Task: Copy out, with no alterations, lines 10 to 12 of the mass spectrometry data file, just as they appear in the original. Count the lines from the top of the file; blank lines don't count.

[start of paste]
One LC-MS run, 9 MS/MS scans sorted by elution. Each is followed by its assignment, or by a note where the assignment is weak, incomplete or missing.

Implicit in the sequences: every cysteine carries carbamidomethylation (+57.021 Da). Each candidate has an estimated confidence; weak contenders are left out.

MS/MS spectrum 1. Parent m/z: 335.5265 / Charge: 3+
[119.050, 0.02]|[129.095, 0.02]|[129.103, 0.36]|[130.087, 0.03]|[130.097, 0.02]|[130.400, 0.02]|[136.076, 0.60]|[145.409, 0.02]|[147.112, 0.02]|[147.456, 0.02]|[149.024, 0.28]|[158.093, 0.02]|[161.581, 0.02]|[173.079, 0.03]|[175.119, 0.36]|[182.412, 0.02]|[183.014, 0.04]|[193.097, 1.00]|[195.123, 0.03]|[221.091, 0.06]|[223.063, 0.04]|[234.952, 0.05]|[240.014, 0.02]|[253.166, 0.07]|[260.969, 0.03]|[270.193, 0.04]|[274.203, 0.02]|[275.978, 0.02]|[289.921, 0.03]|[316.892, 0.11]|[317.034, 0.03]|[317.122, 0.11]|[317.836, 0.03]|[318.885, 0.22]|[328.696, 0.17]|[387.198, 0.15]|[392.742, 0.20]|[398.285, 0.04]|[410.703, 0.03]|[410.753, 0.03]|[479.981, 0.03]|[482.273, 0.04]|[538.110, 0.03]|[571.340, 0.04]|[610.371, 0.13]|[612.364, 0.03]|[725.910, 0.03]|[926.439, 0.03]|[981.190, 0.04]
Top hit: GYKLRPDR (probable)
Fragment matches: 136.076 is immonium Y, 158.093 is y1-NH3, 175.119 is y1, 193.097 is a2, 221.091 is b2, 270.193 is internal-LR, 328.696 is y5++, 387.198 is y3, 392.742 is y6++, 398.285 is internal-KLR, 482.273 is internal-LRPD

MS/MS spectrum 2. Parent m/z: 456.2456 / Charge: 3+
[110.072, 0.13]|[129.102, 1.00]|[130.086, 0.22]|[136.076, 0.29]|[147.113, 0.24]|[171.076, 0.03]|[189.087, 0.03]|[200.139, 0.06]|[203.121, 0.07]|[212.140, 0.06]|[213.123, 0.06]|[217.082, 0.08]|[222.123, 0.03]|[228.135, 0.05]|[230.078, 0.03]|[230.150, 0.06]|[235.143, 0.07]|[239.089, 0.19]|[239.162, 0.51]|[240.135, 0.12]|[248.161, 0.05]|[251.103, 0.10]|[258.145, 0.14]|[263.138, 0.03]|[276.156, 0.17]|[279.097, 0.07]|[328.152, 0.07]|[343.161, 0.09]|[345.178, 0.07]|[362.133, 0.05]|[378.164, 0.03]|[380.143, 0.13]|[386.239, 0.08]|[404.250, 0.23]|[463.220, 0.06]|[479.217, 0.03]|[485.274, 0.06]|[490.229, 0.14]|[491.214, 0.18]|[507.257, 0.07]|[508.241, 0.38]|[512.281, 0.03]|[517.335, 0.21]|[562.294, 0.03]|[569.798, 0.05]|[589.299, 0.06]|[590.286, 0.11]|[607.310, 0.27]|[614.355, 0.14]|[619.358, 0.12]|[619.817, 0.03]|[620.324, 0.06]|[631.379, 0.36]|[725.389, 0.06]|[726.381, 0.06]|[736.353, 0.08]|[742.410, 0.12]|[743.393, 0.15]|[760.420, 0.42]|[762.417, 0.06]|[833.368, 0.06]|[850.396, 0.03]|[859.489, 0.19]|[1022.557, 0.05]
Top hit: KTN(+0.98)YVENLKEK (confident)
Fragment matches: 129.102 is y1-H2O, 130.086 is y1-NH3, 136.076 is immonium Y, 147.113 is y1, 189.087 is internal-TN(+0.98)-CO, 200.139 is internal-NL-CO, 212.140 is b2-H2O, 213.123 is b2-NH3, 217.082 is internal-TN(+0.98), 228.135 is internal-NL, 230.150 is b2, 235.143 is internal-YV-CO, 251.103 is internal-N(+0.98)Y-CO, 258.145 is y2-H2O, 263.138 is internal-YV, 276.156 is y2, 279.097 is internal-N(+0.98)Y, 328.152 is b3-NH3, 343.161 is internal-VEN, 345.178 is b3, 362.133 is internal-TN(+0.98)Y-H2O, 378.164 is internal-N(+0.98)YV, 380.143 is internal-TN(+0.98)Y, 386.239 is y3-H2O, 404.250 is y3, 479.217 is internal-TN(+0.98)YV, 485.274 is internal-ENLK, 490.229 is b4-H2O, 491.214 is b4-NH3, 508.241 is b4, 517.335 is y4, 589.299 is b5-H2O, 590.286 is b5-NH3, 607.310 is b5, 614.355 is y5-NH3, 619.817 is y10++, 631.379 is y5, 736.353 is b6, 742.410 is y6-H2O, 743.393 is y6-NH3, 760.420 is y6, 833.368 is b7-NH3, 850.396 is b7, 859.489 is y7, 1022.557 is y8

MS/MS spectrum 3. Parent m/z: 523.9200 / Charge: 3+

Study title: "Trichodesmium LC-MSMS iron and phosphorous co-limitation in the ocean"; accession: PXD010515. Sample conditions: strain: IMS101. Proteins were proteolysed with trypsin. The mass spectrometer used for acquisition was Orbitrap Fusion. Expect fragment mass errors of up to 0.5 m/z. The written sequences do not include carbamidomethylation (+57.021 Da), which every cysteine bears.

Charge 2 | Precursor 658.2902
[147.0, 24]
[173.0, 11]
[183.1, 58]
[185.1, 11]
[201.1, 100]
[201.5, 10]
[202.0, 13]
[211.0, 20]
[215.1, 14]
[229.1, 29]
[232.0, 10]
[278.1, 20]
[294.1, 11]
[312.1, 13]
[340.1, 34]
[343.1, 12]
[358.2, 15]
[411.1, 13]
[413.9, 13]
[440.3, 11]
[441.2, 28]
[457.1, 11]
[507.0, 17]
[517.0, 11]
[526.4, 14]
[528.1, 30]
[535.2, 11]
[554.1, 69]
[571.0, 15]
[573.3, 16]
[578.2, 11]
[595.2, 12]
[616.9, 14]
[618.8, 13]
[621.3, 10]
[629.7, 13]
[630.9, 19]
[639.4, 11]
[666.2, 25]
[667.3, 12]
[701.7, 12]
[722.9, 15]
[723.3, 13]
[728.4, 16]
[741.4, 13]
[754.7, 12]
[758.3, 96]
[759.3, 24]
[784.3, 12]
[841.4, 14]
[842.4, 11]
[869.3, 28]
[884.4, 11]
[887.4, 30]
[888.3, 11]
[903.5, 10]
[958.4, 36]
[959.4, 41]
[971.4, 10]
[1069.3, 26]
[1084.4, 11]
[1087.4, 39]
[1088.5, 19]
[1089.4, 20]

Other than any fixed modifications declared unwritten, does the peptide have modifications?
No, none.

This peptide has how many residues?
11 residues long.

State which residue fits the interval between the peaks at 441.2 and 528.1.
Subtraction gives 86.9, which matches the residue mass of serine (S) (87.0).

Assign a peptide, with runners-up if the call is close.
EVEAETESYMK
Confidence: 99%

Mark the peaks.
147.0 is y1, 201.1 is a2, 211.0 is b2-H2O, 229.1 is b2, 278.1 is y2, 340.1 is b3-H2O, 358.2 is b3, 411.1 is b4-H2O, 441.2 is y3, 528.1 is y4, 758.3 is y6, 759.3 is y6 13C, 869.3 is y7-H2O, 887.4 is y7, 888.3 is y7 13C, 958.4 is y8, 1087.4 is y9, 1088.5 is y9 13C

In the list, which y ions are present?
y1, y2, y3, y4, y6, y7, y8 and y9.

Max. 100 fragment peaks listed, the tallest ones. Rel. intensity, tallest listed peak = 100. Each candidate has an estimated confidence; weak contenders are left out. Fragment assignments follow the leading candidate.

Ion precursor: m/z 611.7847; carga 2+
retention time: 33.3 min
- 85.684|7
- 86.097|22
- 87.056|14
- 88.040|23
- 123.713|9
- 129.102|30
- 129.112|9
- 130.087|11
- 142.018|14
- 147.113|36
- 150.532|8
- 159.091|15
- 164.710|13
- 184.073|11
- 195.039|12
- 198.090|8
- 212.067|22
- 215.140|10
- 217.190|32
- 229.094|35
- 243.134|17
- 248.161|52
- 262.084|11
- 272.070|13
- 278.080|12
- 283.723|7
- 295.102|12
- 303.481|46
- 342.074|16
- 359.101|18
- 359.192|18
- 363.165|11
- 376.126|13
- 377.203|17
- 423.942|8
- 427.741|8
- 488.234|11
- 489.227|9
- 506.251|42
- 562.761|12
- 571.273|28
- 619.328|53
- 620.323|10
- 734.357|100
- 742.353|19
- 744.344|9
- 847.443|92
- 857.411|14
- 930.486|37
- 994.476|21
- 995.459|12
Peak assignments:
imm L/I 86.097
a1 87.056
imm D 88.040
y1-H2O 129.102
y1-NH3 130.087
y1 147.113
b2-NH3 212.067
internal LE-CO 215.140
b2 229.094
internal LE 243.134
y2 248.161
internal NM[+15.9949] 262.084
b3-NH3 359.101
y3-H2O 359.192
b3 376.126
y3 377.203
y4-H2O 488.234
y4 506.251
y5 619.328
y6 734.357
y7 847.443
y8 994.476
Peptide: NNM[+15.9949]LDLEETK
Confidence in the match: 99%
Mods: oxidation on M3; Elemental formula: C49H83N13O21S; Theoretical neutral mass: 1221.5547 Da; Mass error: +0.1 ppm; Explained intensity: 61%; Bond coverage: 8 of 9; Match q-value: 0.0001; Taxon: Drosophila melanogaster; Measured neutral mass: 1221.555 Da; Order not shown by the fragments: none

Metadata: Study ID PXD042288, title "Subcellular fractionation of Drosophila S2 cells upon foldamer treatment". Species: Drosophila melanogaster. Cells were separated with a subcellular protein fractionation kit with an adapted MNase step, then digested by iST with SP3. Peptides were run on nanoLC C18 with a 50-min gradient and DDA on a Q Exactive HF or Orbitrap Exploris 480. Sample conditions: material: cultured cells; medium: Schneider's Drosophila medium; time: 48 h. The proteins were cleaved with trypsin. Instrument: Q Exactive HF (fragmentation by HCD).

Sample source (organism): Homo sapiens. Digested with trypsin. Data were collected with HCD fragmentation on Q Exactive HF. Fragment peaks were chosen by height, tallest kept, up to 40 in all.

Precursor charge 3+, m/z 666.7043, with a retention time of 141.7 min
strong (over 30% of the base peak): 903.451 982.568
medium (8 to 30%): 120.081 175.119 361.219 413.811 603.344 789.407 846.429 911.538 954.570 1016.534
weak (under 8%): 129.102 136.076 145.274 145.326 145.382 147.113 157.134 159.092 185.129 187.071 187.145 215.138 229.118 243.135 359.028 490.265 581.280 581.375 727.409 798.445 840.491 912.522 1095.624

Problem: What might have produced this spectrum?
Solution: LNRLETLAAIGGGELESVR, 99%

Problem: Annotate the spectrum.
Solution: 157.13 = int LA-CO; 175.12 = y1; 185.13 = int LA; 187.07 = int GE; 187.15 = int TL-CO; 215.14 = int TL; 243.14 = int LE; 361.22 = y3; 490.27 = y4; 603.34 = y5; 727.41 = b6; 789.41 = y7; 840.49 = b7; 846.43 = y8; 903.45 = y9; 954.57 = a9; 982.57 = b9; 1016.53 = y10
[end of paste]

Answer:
Fragment matches: 129.102 is y1-H2O, 130.086 is y1-NH3, 136.076 is immonium Y, 147.113 is y1, 189.087 is internal-TN(+0.98)-CO, 200.139 is internal-NL-CO, 212.140 is b2-H2O, 213.123 is b2-NH3, 217.082 is internal-TN(+0.98), 228.135 is internal-NL, 230.150 is b2, 235.143 is internal-YV-CO, 251.103 is internal-N(+0.98)Y-CO, 258.145 is y2-H2O, 263.138 is internal-YV, 276.156 is y2, 279.097 is internal-N(+0.98)Y, 328.152 is b3-NH3, 343.161 is internal-VEN, 345.178 is b3, 362.133 is internal-TN(+0.98)Y-H2O, 378.164 is internal-N(+0.98)YV, 380.143 is internal-TN(+0.98)Y, 386.239 is y3-H2O, 404.250 is y3, 479.217 is internal-TN(+0.98)YV, 485.274 is internal-ENLK, 490.229 is b4-H2O, 491.214 is b4-NH3, 508.241 is b4, 517.335 is y4, 589.299 is b5-H2O, 590.286 is b5-NH3, 607.310 is b5, 614.355 is y5-NH3, 619.817 is y10++, 631.379 is y5, 736.353 is b6, 742.410 is y6-H2O, 743.393 is y6-NH3, 760.420 is y6, 833.368 is b7-NH3, 850.396 is b7, 859.489 is y7, 1022.557 is y8

MS/MS spectrum 3. Parent m/z: 523.9200 / Charge: 3+

Study title: "Trichodesmium LC-MSMS iron and phosphorous co-limitation in the ocean"; accession: PXD010515. Sample conditions: strain: IMS101. Proteins were proteolysed with trypsin. The mass spectrometer used for acquisition was Orbitrap Fusion. Expect fragment mass errors of up to 0.5 m/z. The written sequences do not include carbamidomethylation (+57.021 Da), which every cysteine bears.